Monday, May 26, 2014

Time to Part Ways

 The State of Andhra Pradesh held its last election as a united state along with the Lok Sabha elections, although the Election Commission was midnful enough to split the election and hold it on separate days for Telangana and the residual Andhra Pradesh. And the results are a mixed bag.

In Andhra Pradesh, the Congress has been totally wiped out, winning no seat - a huge fall from grace for a party that ruled the united state for a decade. The TDP-BJP alliance paid rich dividends to Chandrababu Naidu, who is back to running Hyderabad (albeit for a different state) after ten years in the Opposition. The alliance successfully consolidated its votes, pushing the YSRCP way behind. Jagan Mohan Reddy's party will be the Opposition party. The first important task after division of the state on June 2 will be finding a new capital - I would suggest Vijaywada as quite suitable.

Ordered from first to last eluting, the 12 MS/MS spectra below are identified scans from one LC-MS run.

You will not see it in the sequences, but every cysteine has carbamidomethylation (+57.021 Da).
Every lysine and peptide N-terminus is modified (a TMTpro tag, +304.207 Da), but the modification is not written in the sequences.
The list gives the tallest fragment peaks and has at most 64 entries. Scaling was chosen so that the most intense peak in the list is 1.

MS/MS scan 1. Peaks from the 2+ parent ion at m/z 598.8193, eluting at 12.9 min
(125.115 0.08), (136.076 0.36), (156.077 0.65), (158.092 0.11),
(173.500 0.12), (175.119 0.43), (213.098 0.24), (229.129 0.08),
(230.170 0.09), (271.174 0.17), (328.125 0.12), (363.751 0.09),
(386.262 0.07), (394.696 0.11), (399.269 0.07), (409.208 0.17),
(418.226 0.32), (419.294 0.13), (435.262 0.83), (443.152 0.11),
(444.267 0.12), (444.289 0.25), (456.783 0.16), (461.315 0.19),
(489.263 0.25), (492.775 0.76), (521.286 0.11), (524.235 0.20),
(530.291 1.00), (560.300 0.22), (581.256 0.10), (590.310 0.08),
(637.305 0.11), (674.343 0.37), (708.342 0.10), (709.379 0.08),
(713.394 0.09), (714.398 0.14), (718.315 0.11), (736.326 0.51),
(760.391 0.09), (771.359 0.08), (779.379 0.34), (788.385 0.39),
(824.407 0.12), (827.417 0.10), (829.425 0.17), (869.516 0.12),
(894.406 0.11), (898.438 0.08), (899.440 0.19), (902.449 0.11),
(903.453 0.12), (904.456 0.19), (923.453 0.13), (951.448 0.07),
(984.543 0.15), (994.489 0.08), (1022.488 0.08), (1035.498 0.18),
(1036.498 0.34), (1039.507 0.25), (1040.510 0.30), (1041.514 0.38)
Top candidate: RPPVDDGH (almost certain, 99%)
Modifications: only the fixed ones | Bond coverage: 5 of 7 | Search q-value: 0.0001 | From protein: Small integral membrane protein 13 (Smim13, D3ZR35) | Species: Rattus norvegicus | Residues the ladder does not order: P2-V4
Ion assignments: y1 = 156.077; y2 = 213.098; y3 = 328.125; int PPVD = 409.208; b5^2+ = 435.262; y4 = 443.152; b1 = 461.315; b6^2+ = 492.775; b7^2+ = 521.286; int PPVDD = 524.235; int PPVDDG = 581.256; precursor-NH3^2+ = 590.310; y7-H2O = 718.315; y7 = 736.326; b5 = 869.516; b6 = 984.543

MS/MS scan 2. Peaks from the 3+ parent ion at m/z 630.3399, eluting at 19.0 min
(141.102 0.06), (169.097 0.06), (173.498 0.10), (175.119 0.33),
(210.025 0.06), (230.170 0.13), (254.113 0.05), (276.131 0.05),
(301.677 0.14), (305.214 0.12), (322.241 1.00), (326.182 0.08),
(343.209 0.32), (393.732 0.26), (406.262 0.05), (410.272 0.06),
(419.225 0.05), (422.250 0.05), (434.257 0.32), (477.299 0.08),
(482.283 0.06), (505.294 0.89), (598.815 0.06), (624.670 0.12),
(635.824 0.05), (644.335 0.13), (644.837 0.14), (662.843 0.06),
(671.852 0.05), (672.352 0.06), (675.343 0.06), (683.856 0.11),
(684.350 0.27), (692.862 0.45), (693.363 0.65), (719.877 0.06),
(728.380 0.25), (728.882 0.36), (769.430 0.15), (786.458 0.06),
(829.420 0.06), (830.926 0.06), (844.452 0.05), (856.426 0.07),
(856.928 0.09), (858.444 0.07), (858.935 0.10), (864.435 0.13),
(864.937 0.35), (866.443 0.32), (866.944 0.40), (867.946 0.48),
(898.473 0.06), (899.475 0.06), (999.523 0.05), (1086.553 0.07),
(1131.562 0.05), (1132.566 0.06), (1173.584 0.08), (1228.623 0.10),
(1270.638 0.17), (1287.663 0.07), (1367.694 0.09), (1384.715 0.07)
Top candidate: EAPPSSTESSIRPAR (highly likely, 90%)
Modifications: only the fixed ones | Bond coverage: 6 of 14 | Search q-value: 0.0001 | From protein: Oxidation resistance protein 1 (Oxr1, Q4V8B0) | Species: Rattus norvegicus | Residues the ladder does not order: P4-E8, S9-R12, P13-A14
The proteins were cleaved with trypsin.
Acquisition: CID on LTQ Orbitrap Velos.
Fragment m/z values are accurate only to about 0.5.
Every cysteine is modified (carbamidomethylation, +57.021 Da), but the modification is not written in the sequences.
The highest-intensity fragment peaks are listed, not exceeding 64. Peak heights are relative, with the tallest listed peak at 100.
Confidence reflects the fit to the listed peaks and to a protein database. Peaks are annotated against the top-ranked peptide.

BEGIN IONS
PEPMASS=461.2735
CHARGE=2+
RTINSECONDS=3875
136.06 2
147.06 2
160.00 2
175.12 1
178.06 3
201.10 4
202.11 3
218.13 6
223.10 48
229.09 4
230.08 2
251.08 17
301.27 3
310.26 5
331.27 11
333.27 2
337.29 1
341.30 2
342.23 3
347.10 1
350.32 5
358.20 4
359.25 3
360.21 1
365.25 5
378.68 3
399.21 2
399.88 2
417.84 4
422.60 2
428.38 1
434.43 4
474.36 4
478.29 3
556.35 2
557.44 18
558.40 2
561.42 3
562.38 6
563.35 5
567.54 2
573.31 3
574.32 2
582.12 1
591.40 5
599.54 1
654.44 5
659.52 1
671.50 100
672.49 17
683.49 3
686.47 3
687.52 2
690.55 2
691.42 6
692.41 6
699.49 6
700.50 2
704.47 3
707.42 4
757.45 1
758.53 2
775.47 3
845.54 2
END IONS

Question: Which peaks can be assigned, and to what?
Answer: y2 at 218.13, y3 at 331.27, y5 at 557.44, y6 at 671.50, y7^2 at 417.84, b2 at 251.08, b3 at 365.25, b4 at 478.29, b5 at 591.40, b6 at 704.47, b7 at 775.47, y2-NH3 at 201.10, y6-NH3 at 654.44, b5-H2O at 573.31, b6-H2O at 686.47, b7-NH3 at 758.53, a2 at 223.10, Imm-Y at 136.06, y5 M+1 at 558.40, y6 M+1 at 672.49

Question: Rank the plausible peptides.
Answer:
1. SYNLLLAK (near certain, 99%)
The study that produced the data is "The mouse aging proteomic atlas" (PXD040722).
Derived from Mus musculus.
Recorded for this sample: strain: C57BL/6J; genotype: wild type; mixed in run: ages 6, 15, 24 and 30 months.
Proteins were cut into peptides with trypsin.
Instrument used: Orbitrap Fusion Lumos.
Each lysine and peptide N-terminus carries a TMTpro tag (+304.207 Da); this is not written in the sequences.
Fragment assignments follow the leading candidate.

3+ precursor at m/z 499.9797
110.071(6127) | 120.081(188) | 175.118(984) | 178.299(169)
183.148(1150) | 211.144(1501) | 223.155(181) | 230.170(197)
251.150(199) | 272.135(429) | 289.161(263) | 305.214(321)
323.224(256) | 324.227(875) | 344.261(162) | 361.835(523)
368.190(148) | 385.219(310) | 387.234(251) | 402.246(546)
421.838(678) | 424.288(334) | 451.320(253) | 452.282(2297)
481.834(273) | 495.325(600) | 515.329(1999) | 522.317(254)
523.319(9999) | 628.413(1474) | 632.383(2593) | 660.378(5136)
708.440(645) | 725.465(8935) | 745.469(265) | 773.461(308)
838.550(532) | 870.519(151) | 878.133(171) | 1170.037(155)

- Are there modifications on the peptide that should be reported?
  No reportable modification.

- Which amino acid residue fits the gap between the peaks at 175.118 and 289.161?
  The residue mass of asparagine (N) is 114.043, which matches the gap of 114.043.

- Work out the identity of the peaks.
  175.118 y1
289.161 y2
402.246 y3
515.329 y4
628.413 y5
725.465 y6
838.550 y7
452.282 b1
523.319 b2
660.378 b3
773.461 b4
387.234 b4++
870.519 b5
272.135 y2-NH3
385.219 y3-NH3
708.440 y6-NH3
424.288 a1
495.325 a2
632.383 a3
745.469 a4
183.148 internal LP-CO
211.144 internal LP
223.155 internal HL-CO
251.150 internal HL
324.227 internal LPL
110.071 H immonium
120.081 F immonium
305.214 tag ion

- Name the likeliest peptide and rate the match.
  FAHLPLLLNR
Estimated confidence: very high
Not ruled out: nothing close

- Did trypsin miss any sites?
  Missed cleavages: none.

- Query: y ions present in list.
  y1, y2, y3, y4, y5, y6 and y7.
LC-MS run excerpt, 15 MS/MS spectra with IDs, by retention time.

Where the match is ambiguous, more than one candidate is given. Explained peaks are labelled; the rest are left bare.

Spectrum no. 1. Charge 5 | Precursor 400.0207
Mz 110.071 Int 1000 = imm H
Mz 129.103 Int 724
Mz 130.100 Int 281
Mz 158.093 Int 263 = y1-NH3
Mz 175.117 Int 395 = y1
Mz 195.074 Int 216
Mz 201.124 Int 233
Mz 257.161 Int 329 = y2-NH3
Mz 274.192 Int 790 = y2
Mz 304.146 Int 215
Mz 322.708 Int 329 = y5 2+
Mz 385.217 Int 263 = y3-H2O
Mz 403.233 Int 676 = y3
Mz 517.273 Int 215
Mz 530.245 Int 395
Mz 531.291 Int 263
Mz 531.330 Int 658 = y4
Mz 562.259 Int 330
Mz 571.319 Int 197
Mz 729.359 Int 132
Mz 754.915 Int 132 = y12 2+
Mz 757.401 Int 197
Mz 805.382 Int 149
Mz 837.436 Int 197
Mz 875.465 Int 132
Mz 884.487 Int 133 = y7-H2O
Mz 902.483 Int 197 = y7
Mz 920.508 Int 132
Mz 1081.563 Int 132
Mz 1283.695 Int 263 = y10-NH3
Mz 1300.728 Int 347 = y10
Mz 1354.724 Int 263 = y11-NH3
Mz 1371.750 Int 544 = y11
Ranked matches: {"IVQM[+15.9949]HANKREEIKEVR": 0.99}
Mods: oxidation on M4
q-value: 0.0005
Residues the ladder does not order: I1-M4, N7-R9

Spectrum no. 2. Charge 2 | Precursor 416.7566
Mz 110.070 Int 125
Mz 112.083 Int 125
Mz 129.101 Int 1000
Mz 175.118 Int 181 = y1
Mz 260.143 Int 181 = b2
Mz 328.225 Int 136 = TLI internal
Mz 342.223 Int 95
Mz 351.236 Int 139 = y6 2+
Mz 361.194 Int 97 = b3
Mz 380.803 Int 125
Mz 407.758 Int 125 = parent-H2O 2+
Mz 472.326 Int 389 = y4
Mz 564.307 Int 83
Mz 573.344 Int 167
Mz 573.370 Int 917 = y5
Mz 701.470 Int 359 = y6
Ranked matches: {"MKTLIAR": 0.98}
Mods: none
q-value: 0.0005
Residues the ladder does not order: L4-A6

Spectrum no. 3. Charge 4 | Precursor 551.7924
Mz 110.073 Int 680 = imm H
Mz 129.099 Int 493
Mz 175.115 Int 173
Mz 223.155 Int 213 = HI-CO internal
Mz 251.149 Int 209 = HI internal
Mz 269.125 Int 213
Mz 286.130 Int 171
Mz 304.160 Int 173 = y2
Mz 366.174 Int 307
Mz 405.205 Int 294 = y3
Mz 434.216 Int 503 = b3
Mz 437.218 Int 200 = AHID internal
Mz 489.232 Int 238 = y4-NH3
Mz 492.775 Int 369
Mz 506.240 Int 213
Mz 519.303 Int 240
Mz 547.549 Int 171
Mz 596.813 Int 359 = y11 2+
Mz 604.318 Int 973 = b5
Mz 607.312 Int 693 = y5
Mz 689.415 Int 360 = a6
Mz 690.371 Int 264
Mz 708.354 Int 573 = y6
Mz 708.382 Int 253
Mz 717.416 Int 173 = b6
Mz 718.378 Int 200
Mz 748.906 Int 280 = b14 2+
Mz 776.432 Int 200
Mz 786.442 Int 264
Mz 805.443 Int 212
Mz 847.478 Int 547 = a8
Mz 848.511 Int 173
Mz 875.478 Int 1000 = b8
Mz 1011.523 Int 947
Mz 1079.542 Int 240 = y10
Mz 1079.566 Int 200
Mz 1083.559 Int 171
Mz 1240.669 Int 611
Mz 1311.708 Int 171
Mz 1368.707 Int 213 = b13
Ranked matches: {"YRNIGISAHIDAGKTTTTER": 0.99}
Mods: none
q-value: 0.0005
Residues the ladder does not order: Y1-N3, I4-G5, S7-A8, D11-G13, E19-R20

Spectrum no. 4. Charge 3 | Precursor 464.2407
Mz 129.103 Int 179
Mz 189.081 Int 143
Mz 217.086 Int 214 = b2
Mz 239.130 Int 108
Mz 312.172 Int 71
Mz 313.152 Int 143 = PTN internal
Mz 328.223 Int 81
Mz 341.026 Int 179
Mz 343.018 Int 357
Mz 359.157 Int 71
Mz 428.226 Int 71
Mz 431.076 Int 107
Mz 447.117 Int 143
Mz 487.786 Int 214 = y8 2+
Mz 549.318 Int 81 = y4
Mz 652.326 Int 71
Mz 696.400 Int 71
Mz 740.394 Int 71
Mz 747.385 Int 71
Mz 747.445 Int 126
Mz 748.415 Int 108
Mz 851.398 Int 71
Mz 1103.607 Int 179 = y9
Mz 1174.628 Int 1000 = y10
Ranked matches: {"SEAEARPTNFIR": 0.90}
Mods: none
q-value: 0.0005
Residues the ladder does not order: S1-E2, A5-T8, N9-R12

In the new state of Telangana, the TRS' gamble of dumping the Congress paid off with the party winning a thin majority in the new Assembly in Hyderabad - and this time, the Hyderabad of Telangana state. The Congress did not win big as it had expected, winning just about as much as the NDA (TDP - 15, BJP - 5) here. The obvious reason is the misrule of the last five years and the lack of a local face - Rahul Gandhi loses votes wherever he goes and since YSR died, the Congress has cut all local leaders to size and is paying for it.

The new state of Telangana starts off well with a budget surplus and a strong IT and educational base, mostly around Hyderabad. However, it will be a land-locked state and a power-deficient state, which will be big challenges. To be honest, I do not have high expectations from KCR and I do not see any improvement in the state - I actually think it will be the next Jharkhand. I don't think I ever want to live in Hyderabad again.

Nonetheless, these Assembly elections mark a new beginning after a difficult split coming after half a century of agitation. Telangana dreams of prospering under its own leaders and Andhra Pradesh dreams of creating another glorious Hyderabad under the man who created the original one. Clearly, the fate of these two Telugu-speaking states will continue to be intertwined. 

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